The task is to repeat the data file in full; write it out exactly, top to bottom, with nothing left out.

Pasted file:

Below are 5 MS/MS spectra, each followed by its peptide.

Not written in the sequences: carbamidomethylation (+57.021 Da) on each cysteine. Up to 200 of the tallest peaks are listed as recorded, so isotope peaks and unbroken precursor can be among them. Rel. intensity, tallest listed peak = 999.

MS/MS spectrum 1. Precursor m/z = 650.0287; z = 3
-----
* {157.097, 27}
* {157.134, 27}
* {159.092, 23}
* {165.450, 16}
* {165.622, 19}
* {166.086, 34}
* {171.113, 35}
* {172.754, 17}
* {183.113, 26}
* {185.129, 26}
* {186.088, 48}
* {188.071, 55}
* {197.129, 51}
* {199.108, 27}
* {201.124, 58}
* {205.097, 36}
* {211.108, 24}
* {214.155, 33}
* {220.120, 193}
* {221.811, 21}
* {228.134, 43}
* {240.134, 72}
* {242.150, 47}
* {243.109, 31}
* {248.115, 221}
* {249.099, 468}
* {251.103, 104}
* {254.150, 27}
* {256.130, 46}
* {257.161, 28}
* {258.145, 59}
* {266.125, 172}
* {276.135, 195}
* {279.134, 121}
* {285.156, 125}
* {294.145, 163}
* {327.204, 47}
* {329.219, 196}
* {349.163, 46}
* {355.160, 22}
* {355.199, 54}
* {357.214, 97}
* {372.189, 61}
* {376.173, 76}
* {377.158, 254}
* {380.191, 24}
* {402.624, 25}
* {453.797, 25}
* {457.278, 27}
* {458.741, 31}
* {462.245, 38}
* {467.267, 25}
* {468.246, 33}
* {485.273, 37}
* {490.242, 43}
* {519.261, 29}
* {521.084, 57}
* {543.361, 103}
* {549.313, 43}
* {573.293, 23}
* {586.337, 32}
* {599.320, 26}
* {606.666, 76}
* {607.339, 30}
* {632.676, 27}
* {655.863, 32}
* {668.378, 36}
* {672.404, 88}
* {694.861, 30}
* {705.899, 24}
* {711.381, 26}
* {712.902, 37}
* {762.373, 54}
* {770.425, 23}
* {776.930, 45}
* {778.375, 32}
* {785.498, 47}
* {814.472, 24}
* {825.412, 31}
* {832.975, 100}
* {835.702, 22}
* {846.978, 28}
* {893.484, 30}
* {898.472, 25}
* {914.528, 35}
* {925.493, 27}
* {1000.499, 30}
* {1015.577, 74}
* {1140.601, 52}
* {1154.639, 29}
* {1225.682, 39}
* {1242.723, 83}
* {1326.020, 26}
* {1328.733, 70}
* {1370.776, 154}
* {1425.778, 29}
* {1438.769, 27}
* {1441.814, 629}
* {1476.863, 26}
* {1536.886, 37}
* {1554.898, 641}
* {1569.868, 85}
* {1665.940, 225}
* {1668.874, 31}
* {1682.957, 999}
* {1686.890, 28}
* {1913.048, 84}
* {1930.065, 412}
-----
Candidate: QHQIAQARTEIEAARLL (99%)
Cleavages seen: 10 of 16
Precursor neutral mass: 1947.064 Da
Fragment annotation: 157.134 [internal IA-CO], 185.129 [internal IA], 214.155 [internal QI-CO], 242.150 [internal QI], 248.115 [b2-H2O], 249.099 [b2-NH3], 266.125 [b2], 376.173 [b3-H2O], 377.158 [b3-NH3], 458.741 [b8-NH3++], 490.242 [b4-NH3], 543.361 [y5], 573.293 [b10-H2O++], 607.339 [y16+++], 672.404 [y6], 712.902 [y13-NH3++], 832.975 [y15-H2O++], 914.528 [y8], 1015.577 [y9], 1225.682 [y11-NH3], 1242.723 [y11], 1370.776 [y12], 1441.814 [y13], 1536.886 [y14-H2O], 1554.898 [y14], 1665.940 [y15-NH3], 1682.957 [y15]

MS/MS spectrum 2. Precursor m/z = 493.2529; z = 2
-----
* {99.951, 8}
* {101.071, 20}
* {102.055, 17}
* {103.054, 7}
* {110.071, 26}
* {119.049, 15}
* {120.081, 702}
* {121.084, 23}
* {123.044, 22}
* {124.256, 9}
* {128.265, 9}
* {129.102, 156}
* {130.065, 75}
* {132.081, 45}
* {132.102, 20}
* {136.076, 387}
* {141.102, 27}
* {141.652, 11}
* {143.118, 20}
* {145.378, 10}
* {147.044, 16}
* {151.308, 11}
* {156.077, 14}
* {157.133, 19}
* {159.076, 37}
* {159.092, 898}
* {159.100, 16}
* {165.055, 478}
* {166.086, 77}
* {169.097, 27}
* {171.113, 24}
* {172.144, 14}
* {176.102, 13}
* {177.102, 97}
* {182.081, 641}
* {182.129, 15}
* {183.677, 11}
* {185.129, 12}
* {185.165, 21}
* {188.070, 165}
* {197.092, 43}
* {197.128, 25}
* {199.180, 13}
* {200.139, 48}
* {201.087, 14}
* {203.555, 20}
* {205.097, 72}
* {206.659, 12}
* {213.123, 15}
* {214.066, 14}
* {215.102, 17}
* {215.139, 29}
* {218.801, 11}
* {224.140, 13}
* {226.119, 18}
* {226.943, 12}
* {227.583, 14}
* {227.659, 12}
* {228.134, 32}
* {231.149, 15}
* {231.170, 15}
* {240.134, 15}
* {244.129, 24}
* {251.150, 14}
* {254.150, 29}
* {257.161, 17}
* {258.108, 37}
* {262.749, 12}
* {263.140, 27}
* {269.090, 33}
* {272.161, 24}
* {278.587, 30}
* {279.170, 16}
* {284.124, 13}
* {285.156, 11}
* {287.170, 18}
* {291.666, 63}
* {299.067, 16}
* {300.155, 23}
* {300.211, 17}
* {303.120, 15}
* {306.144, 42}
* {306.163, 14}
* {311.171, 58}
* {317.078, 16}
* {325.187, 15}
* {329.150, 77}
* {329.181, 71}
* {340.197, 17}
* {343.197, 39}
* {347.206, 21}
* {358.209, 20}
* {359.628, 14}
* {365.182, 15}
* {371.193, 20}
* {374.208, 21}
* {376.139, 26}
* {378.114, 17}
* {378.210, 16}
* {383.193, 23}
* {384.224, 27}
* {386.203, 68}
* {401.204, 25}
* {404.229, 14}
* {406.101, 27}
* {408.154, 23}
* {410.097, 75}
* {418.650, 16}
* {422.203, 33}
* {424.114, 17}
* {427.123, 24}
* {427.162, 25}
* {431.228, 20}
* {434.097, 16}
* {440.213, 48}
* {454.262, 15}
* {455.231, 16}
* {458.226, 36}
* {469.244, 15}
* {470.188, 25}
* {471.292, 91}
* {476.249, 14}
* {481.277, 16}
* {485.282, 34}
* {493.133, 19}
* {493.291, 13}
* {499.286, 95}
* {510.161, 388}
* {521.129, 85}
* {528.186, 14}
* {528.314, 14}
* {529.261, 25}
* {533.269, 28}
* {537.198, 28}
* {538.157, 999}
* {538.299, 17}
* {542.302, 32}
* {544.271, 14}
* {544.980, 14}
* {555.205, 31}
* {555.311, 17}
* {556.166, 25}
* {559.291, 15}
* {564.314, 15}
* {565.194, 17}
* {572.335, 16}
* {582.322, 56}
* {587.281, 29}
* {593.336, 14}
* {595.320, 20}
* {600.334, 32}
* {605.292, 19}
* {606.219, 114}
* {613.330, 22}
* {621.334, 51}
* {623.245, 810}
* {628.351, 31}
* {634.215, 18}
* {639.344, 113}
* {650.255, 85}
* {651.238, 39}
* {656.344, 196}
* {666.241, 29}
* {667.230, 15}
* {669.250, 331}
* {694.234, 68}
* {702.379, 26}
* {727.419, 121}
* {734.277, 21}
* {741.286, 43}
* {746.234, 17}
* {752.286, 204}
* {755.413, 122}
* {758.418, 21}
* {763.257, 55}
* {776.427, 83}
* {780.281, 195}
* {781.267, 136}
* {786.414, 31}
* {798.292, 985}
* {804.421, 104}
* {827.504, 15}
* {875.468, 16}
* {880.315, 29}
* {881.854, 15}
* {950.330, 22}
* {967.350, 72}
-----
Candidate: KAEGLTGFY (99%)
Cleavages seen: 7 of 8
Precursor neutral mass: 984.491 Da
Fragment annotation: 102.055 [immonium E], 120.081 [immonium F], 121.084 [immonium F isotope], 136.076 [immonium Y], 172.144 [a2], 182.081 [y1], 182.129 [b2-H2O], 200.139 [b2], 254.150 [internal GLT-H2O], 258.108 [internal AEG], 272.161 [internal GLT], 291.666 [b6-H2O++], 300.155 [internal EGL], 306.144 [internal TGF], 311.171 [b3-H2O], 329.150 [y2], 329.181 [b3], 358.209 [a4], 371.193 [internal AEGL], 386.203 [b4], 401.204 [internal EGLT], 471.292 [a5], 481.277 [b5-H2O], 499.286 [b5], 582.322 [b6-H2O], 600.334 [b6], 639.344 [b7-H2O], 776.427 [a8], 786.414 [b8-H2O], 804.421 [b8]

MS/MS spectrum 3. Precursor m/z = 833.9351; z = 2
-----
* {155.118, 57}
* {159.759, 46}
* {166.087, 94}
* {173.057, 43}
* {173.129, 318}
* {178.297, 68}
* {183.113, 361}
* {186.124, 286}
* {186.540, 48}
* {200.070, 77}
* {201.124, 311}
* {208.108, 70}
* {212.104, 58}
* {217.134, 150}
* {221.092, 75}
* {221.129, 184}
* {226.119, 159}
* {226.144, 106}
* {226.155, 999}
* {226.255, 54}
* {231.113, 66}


Below are 5 MS/MS spectra, each followed by its peptide.

Not written in the sequences: carbamidomethylation (+57.021 Da) on each cysteine. Up to 200 of the tallest peaks are listed as recorded, so isotope peaks and unbroken precursor can be among them. Rel. intensity, tallest listed peak = 999.

MS/MS spectrum 1. Precursor m/z = 650.0287; z = 3
-----
* {157.097, 27}
* {157.134, 27}
* {159.092, 23}
* {165.450, 16}
* {165.622, 19}
* {166.086, 34}
* {171.113, 35}
* {172.754, 17}
* {183.113, 26}
* {185.129, 26}
* {186.088, 48}
* {188.071, 55}
* {197.129, 51}
* {199.108, 27}
* {201.124, 58}
* {205.097, 36}
* {211.108, 24}
* {214.155, 33}
* {220.120, 193}
* {221.811, 21}
* {228.134, 43}
* {240.134, 72}
* {242.150, 47}
* {243.109, 31}
* {248.115, 221}
* {249.099, 468}
* {251.103, 104}
* {254.150, 27}
* {256.130, 46}
* {257.161, 28}
* {258.145, 59}
* {266.125, 172}
* {276.135, 195}
* {279.134, 121}
* {285.156, 125}
* {294.145, 163}
* {327.204, 47}
* {329.219, 196}
* {349.163, 46}
* {355.160, 22}
* {355.199, 54}
* {357.214, 97}
* {372.189, 61}
* {376.173, 76}
* {377.158, 254}
* {380.191, 24}
* {402.624, 25}
* {453.797, 25}
* {457.278, 27}
* {458.741, 31}
* {462.245, 38}
* {467.267, 25}
* {468.246, 33}
* {485.273, 37}
* {490.242, 43}
* {519.261, 29}
* {521.084, 57}
* {543.361, 103}
* {549.313, 43}
* {573.293, 23}
* {586.337, 32}
* {599.320, 26}
* {606.666, 76}
* {607.339, 30}
* {632.676, 27}
* {655.863, 32}
* {668.378, 36}
* {672.404, 88}
* {694.861, 30}
* {705.899, 24}
* {711.381, 26}
* {712.902, 37}
* {762.373, 54}
* {770.425, 23}
* {776.930, 45}
* {778.375, 32}
* {785.498, 47}
* {814.472, 24}
* {825.412, 31}
* {832.975, 100}
* {835.702, 22}
* {846.978, 28}
* {893.484, 30}
* {898.472, 25}
* {914.528, 35}
* {925.493, 27}
* {1000.499, 30}
* {1015.577, 74}
* {1140.601, 52}
* {1154.639, 29}
* {1225.682, 39}
* {1242.723, 83}
* {1326.020, 26}
* {1328.733, 70}
* {1370.776, 154}
* {1425.778, 29}
* {1438.769, 27}
* {1441.814, 629}
* {1476.863, 26}
* {1536.886, 37}
* {1554.898, 641}
* {1569.868, 85}
* {1665.940, 225}
* {1668.874, 31}
* {1682.957, 999}
* {1686.890, 28}
* {1913.048, 84}
* {1930.065, 412}
-----
Candidate: QHQIAQARTEIEAARLL (99%)
Cleavages seen: 10 of 16
Precursor neutral mass: 1947.064 Da
Fragment annotation: 157.134 [internal IA-CO], 185.129 [internal IA], 214.155 [internal QI-CO], 242.150 [internal QI], 248.115 [b2-H2O], 249.099 [b2-NH3], 266.125 [b2], 376.173 [b3-H2O], 377.158 [b3-NH3], 458.741 [b8-NH3++], 490.242 [b4-NH3], 543.361 [y5], 573.293 [b10-H2O++], 607.339 [y16+++], 672.404 [y6], 712.902 [y13-NH3++], 832.975 [y15-H2O++], 914.528 [y8], 1015.577 [y9], 1225.682 [y11-NH3], 1242.723 [y11], 1370.776 [y12], 1441.814 [y13], 1536.886 [y14-H2O], 1554.898 [y14], 1665.940 [y15-NH3], 1682.957 [y15]

MS/MS spectrum 2. Precursor m/z = 493.2529; z = 2
-----
* {99.951, 8}
* {101.071, 20}
* {102.055, 17}
* {103.054, 7}
* {110.071, 26}
* {119.049, 15}
* {120.081, 702}
* {121.084, 23}
* {123.044, 22}
* {124.256, 9}
* {128.265, 9}
* {129.102, 156}
* {130.065, 75}
* {132.081, 45}
* {132.102, 20}
* {136.076, 387}
* {141.102, 27}
* {141.652, 11}
* {143.118, 20}
* {145.378, 10}
* {147.044, 16}
* {151.308, 11}
* {156.077, 14}
* {157.133, 19}
* {159.076, 37}
* {159.092, 898}
* {159.100, 16}
* {165.055, 478}
* {166.086, 77}
* {169.097, 27}
* {171.113, 24}
* {172.144, 14}
* {176.102, 13}
* {177.102, 97}
* {182.081, 641}
* {182.129, 15}
* {183.677, 11}
* {185.129, 12}
* {185.165, 21}
* {188.070, 165}
* {197.092, 43}
* {197.128, 25}
* {199.180, 13}
* {200.139, 48}
* {201.087, 14}
* {203.555, 20}
* {205.097, 72}
* {206.659, 12}
* {213.123, 15}
* {214.066, 14}
* {215.102, 17}
* {215.139, 29}
* {218.801, 11}
* {224.140, 13}
* {226.119, 18}
* {226.943, 12}
* {227.583, 14}
* {227.659, 12}
* {228.134, 32}
* {231.149, 15}
* {231.170, 15}
* {240.134, 15}
* {244.129, 24}
* {251.150, 14}
* {254.150, 29}
* {257.161, 17}
* {258.108, 37}
* {262.749, 12}
* {263.140, 27}
* {269.090, 33}
* {272.161, 24}
* {278.587, 30}
* {279.170, 16}
* {284.124, 13}
* {285.156, 11}
* {287.170, 18}
* {291.666, 63}
* {299.067, 16}
* {300.155, 23}
* {300.211, 17}
* {303.120, 15}
* {306.144, 42}
* {306.163, 14}
* {311.171, 58}
* {317.078, 16}
* {325.187, 15}
* {329.150, 77}
* {329.181, 71}
* {340.197, 17}
* {343.197, 39}
* {347.206, 21}
* {358.209, 20}
* {359.628, 14}
* {365.182, 15}
* {371.193, 20}
* {374.208, 21}
* {376.139, 26}
* {378.114, 17}
* {378.210, 16}
* {383.193, 23}
* {384.224, 27}
* {386.203, 68}
* {401.204, 25}
* {404.229, 14}
* {406.101, 27}
* {408.154, 23}
* {410.097, 75}
* {418.650, 16}
* {422.203, 33}
* {424.114, 17}
* {427.123, 24}
* {427.162, 25}
* {431.228, 20}
* {434.097, 16}
* {440.213, 48}
* {454.262, 15}
* {455.231, 16}
* {458.226, 36}
* {469.244, 15}
* {470.188, 25}
* {471.292, 91}
* {476.249, 14}
* {481.277, 16}
* {485.282, 34}
* {493.133, 19}
* {493.291, 13}
* {499.286, 95}
* {510.161, 388}
* {521.129, 85}
* {528.186, 14}
* {528.314, 14}
* {529.261, 25}
* {533.269, 28}
* {537.198, 28}
* {538.157, 999}
* {538.299, 17}
* {542.302, 32}
* {544.271, 14}
* {544.980, 14}
* {555.205, 31}
* {555.311, 17}
* {556.166, 25}
* {559.291, 15}
* {564.314, 15}
* {565.194, 17}
* {572.335, 16}
* {582.322, 56}
* {587.281, 29}
* {593.336, 14}
* {595.320, 20}
* {600.334, 32}
* {605.292, 19}
* {606.219, 114}
* {613.330, 22}
* {621.334, 51}
* {623.245, 810}
* {628.351, 31}
* {634.215, 18}
* {639.344, 113}
* {650.255, 85}
* {651.238, 39}
* {656.344, 196}
* {666.241, 29}
* {667.230, 15}
* {669.250, 331}
* {694.234, 68}
* {702.379, 26}
* {727.419, 121}
* {734.277, 21}
* {741.286, 43}
* {746.234, 17}
* {752.286, 204}
* {755.413, 122}
* {758.418, 21}
* {763.257, 55}
* {776.427, 83}
* {780.281, 195}
* {781.267, 136}
* {786.414, 31}
* {798.292, 985}
* {804.421, 104}
* {827.504, 15}
* {875.468, 16}
* {880.315, 29}
* {881.854, 15}
* {950.330, 22}
* {967.350, 72}
-----
Candidate: KAEGLTGFY (99%)
Cleavages seen: 7 of 8
Precursor neutral mass: 984.491 Da
Fragment annotation: 102.055 [immonium E], 120.081 [immonium F], 121.084 [immonium F isotope], 136.076 [immonium Y], 172.144 [a2], 182.081 [y1], 182.129 [b2-H2O], 200.139 [b2], 254.150 [internal GLT-H2O], 258.108 [internal AEG], 272.161 [internal GLT], 291.666 [b6-H2O++], 300.155 [internal EGL], 306.144 [internal TGF], 311.171 [b3-H2O], 329.150 [y2], 329.181 [b3], 358.209 [a4], 371.193 [internal AEGL], 386.203 [b4], 401.204 [internal EGLT], 471.292 [a5], 481.277 [b5-H2O], 499.286 [b5], 582.322 [b6-H2O], 600.334 [b6], 639.344 [b7-H2O], 776.427 [a8], 786.414 [b8-H2O], 804.421 [b8]

MS/MS spectrum 3. Precursor m/z = 833.9351; z = 2
-----
* {155.118, 57}
* {159.759, 46}
* {166.087, 94}
* {173.057, 43}
* {173.129, 318}
* {178.297, 68}
* {183.113, 361}
* {186.124, 286}
* {186.540, 48}
* {200.070, 77}
* {201.124, 311}
* {208.108, 70}
* {212.104, 58}
* {217.134, 150}
* {221.092, 75}
* {221.129, 184}
* {226.119, 159}
* {226.144, 106}
* {226.155, 999}
* {226.255, 54}
* {231.113, 66}